Why are Double-pulleys so Rare on the Water-wells?

Often, when I see a water-well, a question bothers me - ‘Why is a double-pulley so uncommon on the water-wells?’ I am in this search of the double-pulley system for a while now, but I have come across none.

On one hand, the complexity in the design of the multi-pulley system, manufacturing and material-cost could be potential reasons for the double-pulley being rare on the wells.

On the other hand, understanding and use of the multi-pulley system are probably not as intituative as one expects them to be. And, that could be affecting a wide spread use of the multi-pulley arrangement on the wells. I would like to know your views about this question which is a main motivation for the post.

Why do we use pulleys?

Firstly, we exploit a fact that a rope, over a pulley (and under a tension due to a load), can redirect the force. This provides us a flexible choice for applying the pulling force.

See Case-1 above. A person is pulling a load on a cart. Let’s assume that a force F is required to keep the cart under a desired motion. A rope under the tension offers some advantage. For example, the person can bend and achieve an optimal pull.

Mechanical advantage with rope-pulley system

With a rope-pulley system, we make use of fact that a sigle rope under a tension, distributes the tension uniformly over its length (under the tension).

In the Case-2 shown above, a deployment of a double-pulley (popularly known as snatch block) results in a reduced tension of say F/2 in the pulling rope. Hence, the cart can be pulled with half the pulling force now. This is a mechanical advantage.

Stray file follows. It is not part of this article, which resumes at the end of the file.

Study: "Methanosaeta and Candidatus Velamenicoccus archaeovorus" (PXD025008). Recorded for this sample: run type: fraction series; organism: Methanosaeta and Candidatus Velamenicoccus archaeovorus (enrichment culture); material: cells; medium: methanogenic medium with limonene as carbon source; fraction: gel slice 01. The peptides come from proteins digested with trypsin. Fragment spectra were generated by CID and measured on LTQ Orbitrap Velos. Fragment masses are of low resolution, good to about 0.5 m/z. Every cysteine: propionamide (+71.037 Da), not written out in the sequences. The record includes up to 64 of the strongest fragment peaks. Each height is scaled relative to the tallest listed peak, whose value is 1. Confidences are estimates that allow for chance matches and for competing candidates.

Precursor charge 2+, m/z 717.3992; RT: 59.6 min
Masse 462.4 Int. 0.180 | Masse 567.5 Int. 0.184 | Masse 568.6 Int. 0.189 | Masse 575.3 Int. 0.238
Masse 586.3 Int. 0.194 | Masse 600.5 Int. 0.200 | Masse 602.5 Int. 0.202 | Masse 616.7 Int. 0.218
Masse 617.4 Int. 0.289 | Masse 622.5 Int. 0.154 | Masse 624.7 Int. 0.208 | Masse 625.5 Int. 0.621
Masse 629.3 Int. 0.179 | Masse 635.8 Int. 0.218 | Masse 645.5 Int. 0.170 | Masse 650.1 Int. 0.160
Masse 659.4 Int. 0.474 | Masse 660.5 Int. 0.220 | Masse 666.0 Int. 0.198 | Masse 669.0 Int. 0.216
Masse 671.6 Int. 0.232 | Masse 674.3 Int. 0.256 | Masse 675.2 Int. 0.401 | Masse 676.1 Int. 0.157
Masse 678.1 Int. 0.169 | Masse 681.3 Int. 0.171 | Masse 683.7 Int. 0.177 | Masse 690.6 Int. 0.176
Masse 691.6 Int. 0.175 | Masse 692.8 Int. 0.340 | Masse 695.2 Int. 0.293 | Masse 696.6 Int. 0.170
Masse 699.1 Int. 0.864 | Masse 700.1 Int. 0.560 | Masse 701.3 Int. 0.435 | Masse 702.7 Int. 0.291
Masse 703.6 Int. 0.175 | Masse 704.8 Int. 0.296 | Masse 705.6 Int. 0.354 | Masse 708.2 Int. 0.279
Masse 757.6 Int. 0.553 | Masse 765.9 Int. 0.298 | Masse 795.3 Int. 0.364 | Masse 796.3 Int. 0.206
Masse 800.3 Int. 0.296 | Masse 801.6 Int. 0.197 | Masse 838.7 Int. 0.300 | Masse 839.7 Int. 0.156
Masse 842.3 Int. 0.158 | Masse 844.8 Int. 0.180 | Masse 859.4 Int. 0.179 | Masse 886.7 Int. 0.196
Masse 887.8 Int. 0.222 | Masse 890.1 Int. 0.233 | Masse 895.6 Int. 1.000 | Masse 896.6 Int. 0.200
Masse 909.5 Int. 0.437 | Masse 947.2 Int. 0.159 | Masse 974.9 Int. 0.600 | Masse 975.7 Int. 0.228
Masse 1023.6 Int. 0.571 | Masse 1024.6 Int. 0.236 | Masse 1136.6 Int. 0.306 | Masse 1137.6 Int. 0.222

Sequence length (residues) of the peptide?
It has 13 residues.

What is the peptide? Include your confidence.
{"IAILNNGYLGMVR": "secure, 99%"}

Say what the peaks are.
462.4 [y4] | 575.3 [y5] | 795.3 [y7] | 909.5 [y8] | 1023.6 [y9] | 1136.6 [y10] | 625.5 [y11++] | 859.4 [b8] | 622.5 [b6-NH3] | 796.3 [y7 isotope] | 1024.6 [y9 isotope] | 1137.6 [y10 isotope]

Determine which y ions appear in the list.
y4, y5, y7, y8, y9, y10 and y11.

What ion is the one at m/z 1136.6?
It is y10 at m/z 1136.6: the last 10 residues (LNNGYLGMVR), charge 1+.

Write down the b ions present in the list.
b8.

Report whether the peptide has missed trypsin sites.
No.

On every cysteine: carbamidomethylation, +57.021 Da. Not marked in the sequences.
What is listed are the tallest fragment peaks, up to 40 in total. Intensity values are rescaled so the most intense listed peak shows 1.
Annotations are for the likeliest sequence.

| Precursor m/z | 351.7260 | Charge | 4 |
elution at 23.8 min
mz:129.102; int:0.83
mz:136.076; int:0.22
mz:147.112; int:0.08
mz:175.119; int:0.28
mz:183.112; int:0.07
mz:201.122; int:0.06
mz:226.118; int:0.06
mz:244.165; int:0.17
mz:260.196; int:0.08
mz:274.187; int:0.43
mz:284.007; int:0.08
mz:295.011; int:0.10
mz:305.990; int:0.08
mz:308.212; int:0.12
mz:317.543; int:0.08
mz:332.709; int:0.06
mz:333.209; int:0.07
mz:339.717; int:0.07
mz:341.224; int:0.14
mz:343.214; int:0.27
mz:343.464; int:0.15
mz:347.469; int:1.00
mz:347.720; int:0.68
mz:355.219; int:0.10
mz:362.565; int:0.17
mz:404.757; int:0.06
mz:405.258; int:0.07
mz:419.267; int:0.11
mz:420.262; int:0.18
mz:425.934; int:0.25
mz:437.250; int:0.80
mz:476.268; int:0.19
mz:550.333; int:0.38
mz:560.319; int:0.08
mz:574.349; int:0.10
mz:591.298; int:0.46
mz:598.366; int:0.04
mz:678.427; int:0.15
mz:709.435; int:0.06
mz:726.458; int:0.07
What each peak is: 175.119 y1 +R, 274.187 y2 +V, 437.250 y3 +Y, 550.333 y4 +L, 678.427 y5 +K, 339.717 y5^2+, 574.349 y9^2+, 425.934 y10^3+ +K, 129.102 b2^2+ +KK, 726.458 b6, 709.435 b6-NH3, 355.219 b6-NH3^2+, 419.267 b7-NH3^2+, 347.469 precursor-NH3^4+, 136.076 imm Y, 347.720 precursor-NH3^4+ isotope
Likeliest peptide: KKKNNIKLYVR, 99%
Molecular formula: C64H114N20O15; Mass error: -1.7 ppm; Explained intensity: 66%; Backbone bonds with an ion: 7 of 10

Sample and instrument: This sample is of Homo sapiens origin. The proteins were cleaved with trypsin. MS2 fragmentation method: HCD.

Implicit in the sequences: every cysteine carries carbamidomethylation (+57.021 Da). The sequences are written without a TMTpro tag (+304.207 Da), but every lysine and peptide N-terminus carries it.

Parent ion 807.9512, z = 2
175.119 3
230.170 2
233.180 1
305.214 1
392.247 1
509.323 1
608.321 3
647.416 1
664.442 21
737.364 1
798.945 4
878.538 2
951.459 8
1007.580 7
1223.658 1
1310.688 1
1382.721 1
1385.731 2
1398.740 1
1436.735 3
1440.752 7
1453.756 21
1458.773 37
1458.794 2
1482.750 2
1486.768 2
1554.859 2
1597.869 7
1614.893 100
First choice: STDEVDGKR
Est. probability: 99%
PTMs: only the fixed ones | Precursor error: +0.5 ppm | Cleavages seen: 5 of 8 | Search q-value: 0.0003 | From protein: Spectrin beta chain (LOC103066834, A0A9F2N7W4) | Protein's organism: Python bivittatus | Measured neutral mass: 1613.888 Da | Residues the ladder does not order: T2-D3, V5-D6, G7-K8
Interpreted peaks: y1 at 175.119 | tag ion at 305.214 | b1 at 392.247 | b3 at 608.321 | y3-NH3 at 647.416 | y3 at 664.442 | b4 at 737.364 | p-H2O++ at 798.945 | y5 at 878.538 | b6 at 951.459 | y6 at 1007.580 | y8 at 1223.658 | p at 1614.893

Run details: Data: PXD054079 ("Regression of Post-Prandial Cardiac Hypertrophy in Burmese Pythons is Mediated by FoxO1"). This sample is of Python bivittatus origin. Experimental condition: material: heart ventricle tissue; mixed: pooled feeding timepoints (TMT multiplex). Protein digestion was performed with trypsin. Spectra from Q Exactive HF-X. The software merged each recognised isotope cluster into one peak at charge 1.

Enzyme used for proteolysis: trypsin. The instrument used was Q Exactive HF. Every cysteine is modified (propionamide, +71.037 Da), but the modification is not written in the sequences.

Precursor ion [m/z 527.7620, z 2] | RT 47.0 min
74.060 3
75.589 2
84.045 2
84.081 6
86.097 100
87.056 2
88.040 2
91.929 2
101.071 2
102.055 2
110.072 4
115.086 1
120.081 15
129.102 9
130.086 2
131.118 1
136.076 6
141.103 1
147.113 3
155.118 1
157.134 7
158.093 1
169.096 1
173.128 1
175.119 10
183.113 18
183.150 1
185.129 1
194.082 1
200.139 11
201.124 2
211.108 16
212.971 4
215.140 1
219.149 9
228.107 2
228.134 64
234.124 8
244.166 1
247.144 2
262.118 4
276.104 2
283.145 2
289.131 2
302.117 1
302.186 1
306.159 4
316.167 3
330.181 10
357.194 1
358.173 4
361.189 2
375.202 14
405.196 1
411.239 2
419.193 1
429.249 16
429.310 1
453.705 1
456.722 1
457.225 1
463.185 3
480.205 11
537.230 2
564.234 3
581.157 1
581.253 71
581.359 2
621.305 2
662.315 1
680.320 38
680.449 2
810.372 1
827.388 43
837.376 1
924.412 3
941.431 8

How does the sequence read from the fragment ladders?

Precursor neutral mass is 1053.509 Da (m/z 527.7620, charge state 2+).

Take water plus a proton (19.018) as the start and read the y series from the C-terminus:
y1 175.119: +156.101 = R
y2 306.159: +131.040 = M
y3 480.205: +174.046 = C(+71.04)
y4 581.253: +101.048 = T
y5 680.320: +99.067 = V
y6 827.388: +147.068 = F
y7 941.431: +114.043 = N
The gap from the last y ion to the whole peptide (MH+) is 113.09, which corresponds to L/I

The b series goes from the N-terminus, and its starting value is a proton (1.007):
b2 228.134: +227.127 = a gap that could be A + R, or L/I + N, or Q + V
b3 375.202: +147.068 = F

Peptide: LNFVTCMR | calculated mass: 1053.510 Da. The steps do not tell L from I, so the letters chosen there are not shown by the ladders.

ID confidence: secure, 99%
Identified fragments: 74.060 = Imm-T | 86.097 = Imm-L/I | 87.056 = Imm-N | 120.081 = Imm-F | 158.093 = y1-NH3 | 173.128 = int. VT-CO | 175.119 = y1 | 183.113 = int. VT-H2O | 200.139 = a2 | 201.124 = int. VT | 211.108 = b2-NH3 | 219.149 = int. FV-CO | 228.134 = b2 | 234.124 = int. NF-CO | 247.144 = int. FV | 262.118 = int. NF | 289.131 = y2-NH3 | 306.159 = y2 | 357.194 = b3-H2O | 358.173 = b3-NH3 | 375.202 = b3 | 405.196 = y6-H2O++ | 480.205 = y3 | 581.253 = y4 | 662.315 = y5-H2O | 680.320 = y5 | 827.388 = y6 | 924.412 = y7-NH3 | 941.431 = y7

More mechanical advantage with multiple-pulley arrangement

Let’s consider the Case-3 of three pulleys above. It’s descernible that it is more advantageous, as the pulling force can be reduced by a factor of four, i.e. F/4.

Also, the Case-4 in the picture above shows that a combination of two pulleys can also yield the same mechanical advantage as that in the Case-3, i.e. pulling force of F/4. A take-away is - ‘A smart choice of rope-pulleys arrangement is essential!’

We have records that Archimedes had demonstrated the power of multiple pulleys to a king by employing several pulleys and pulling a ship with manual force. Now, after centuries, I would like to see multiple pulley systems highlighted more in the story telling and the popular culture. For example, film makers have been successful in holding audiance’s breaths with a typical scene wherein a protagonist saves a life of a person on the cliff with the help of a rope.

The film makers got to ensure two things for the scene;

  • The protagonist has to have strong muscles and,
  • The protagonist has to really flex the muscles to pull the rope.

For a change, I would like to see the protagonist with smarter tricks in his hat. And, he would swiftly set sophisticated pulley arrangements and win the audiance with the Mechanical Advantage!

  1. Pulley on Wikipedia
  2. A video by Smarter Everyday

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